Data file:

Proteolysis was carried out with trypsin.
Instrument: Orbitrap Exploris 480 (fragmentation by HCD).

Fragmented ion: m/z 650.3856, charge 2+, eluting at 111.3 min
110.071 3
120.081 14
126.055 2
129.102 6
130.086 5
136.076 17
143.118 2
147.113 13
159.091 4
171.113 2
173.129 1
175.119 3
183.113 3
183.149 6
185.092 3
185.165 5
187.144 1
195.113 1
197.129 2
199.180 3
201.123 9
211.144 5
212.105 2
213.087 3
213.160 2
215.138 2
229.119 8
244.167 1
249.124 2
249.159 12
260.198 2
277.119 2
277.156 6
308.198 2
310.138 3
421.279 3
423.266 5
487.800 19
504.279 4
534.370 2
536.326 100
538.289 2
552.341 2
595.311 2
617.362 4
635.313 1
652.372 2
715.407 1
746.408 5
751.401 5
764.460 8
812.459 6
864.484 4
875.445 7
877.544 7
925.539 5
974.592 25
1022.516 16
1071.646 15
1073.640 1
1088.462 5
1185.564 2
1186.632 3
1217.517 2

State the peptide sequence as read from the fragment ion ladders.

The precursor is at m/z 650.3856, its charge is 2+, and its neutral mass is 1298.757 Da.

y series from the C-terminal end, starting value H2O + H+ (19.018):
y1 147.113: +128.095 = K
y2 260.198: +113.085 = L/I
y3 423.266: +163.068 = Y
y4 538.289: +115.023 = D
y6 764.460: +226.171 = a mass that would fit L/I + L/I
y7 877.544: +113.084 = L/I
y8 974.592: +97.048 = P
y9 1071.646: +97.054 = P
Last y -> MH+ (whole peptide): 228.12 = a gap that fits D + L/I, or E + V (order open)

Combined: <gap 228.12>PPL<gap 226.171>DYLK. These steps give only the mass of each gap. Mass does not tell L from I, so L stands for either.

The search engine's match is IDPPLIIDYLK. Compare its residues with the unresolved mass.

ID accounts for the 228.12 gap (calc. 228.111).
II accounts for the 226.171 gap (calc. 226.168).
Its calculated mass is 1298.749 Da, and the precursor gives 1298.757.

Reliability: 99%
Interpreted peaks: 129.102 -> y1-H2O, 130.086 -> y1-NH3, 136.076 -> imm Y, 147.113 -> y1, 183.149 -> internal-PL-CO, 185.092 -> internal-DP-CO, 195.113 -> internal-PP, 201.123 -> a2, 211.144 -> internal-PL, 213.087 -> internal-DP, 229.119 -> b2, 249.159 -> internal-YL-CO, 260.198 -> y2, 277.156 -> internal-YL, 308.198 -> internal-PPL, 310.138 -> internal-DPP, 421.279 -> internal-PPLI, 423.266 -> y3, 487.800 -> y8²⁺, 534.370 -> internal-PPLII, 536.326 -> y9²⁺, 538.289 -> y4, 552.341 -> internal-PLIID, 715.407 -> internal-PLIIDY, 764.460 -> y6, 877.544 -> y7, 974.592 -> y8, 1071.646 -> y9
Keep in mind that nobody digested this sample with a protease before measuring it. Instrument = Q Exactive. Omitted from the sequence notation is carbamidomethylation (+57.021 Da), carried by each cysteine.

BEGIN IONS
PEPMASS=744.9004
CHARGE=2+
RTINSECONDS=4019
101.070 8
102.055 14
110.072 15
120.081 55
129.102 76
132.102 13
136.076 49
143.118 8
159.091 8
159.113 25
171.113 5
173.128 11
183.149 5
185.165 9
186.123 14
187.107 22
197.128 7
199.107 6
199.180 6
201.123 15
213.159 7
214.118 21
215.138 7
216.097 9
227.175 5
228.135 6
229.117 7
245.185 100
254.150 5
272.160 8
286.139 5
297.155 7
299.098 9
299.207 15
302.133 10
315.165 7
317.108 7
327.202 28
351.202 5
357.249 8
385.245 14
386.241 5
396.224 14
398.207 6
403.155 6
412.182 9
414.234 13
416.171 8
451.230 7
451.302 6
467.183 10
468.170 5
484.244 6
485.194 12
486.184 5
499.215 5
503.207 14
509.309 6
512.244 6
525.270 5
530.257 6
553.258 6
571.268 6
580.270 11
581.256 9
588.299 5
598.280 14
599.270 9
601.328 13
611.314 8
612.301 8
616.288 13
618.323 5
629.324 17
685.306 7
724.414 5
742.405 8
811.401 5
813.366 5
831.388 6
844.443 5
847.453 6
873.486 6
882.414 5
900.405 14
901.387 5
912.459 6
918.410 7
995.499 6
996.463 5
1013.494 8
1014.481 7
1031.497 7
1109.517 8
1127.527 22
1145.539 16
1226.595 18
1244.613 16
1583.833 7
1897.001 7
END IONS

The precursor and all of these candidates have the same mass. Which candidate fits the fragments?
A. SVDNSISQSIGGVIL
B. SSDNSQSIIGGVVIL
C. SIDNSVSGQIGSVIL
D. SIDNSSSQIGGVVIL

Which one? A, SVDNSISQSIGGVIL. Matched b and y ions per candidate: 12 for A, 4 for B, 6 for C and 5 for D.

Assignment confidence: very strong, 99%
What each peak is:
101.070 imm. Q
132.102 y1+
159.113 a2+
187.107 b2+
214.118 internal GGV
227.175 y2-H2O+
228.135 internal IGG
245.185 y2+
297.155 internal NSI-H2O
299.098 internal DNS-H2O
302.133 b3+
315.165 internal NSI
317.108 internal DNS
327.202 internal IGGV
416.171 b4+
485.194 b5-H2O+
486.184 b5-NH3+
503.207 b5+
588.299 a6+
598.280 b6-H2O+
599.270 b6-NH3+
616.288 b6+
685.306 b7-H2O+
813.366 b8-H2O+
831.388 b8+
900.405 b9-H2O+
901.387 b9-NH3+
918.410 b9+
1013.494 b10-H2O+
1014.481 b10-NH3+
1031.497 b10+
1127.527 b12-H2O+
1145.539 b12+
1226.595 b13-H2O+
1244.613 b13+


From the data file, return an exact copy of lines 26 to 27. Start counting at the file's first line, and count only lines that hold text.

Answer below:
212.105 2
213.087 3